Yosemite Safety   Backcountry hazards   The risks of wilderness travel or danger from accidents, wildlife, and natural phenomena must be accepted as part of the wilderness experience. Common sense and some knowledge of safe travel and camping techniques are required to protect yourself and others from harm. Be alert to the following situations:   Weather   Sudden changes in weather catch many unaware. Drenching thunderstorms can form in a matter of hours, and snow can fall at any time during the year. Be prepared for all weather conditions. Afternoon thunderstorms are a frequent and spectacular occurrence in the Yosemite wilderness. These summer storms often bring intense rain, hail, and lightning strikes, particularly in mid- to late afternoon. Plan to be over passes and away from high open areas by noon. During a storm, stay away from peaks (particularly Half Dome), ridges, caves, water, and open areas. Seek shelter in low forested areas, but avoid tall, solitary trees. By setting up camp in a safe location before lightning begins, you can enjoy the power and spectacle of a mountain thunderstorm without apprehension.   High water   During early spring and summer, run-off from melting snow can cause high water levels and swift currents in rivers and streams. Please remember that any unbridged stream crossing may be hazardous. Cross in a wide shallow spot that is not above rapids or falls. Unbuckle waist straps, use a long stick for stability, and face upstream while crossing. Don’t tie yourself in to “safety ropes”—they can drown you. Water will be extremely cold. Caution should be used to prevent conditions that may lead to hypothermia 1.    There are two known diseases carried by ticks in this area: Lyme disease and relapsing fever (borelliosis). Not all ticks carry these diseases. If you are bitten by a tick and later experience flu-like symptoms, contact your doctor and mention you had a tick bite. If you are diagnosed as having Lyme disease or relapsing fever, and you believe you got it in Yosemite, have your doctor contact the park sanitarian.   Giardia lamblia   Giardiasis is an intestinal disease caused by Giardia lamblia, a water-borne protozoan 2. Giardia is carried by humans and some domestic and wild animals. Giardia may contaminate lakes and streams. All water or melted snow must be treated by boiling for at least five minutes, using an iodine-based purifier or using a Giardia-rated water filter. Associated symptoms include chronic diarrhea, abdominal cramps, bloating, fatigue, and loss of weight. Treatment by a physician is necessary to kill the organisms.   Safety Hints Safety Hints   It is your responsibility to be aware of potential dangers and to take steps necessary to minimize the chance that you will become lost or injured. Let someone know your itinerary and instruct them to contact Park Service emergency personnel if you are overdue. Stay on the trail!!! In addition to causing severe erosion and damage to fragile habitat, hiking off-trail increases the potential for injury or becoming lost. When hiking with a group, keep track of each other, and wait at all trail junctions. Always carry extra food and water, rain gear, and warm clothing in case you have to spend the night out unexpectedly. If you become ill or injured on the trail and are unable to hike, send someone in your party or a passing hiker for help. Write down and give the messenger your exact location, age, gender, height, weight, and a description of your illness/injury in order to ensure the appropriate emergency response. If you become disoriented or lost, attempt to fix your location using a map, compass, and visible landmarks. If you are unable to locate the trail, stay put! Use a mirror or reflective object to signal for help. Any signal done three times in a series is a universal distress call.    1  hypothermia n.: body temperature that is below normal.   2 protozoan n.: a single-celled, microscopic organism.     Original content Copyright © by Holt, Rinehart and Winston. Additions and changes to the original content are the responsibility of the instructor   This document was written for __________________ .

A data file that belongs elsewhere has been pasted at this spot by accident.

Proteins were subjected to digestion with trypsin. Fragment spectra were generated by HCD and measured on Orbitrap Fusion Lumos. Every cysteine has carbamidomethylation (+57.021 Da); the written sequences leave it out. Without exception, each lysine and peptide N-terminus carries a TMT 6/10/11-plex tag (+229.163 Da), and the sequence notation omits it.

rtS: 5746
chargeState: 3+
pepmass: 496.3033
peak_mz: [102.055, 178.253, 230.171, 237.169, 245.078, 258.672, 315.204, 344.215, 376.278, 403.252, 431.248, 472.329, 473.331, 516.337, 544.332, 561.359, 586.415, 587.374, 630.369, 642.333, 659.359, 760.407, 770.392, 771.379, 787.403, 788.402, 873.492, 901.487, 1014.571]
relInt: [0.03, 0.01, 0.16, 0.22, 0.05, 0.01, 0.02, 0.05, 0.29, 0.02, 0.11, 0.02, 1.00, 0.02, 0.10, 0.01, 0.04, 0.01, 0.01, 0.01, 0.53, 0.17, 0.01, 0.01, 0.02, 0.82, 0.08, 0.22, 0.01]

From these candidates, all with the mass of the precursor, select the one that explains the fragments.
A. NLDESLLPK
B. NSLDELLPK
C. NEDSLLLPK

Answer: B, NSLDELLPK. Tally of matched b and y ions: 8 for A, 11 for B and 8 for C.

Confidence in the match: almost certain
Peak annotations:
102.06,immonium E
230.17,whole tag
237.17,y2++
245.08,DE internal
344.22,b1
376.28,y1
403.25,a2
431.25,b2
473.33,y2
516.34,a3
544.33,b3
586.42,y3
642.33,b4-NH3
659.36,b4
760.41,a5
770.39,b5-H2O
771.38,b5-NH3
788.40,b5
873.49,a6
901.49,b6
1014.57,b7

• A. 

      Park rangers in Yosemite

    • B. 

      People buying land in the area

    • C. 

      Weather forecasters

    • D. 

      Visitors to Yosemite

  • 5. 
    Read these two folktales. What is one cultural belief these  folk tales reveal?   Oni and the Great Bird Oni is born wearing boots that grow as he grows. When he becomes a warrior, the boots make him immune to enemy arrows. The other young warriors are afraid of Oni’s strange gift and banish him from the village.   The Hummingbird King A chief’s son is born on the day an amazing hummingbird appears and leaves behind a bright red feather. The boy carries the feather with him. Later he realizes that no enemy arrow can hurt him. His uncle is jealous of his gift and decides to kill him.